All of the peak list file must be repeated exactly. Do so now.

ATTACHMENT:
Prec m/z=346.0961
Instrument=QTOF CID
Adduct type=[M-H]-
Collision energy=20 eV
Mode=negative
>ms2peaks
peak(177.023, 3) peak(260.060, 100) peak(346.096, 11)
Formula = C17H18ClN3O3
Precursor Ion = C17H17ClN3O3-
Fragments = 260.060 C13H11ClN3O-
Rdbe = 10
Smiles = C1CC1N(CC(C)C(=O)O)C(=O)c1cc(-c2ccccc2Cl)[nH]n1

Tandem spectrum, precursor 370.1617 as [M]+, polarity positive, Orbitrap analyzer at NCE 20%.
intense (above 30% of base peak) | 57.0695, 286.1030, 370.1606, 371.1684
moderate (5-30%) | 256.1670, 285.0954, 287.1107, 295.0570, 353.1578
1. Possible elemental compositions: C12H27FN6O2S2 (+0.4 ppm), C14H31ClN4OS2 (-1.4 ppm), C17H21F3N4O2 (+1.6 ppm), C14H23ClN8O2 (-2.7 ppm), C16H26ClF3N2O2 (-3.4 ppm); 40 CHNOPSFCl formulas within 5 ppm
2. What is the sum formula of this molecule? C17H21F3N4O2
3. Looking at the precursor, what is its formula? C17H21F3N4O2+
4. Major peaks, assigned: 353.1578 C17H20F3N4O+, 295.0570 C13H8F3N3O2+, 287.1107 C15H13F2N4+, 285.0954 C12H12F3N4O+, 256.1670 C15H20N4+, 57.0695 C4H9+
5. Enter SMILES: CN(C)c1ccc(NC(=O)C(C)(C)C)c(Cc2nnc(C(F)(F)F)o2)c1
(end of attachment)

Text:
Prec m/z=346.0961
Instrument=QTOF CID
Adduct type=[M-H]-
Collision energy=20 eV
Mode=negative
>ms2peaks
peak(177.023, 3) peak(260.060, 100) peak(346.096, 11)
Formula = C17H18ClN3O3
Precursor Ion = C17H17ClN3O3-
Fragments = 260.060 C13H11ClN3O-
Rdbe = 10
Smiles = C1CC1N(CC(C)C(=O)O)C(=O)c1cc(-c2ccccc2Cl)[nH]n1

Tandem spectrum, precursor 370.1617 as [M]+, polarity positive, Orbitrap analyzer at NCE 20%.
intense (above 30% of base peak) | 57.0695, 286.1030, 370.1606, 371.1684
moderate (5-30%) | 256.1670, 285.0954, 287.1107, 295.0570, 353.1578
1. Possible elemental compositions: C12H27FN6O2S2 (+0.4 ppm), C14H31ClN4OS2 (-1.4 ppm), C17H21F3N4O2 (+1.6 ppm), C14H23ClN8O2 (-2.7 ppm), C16H26ClF3N2O2 (-3.4 ppm); 40 CHNOPSFCl formulas within 5 ppm
2. What is the sum formula of this molecule? C17H21F3N4O2
3. Looking at the precursor, what is its formula? C17H21F3N4O2+
4. Major peaks, assigned: 353.1578 C17H20F3N4O+, 295.0570 C13H8F3N3O2+, 287.1107 C15H13F2N4+, 285.0954 C12H12F3N4O+, 256.1670 C15H20N4+, 57.0695 C4H9+
5. Enter SMILES: CN(C)c1ccc(NC(=O)C(C)(C)C)c(Cc2nnc(C(F)(F)F)o2)c1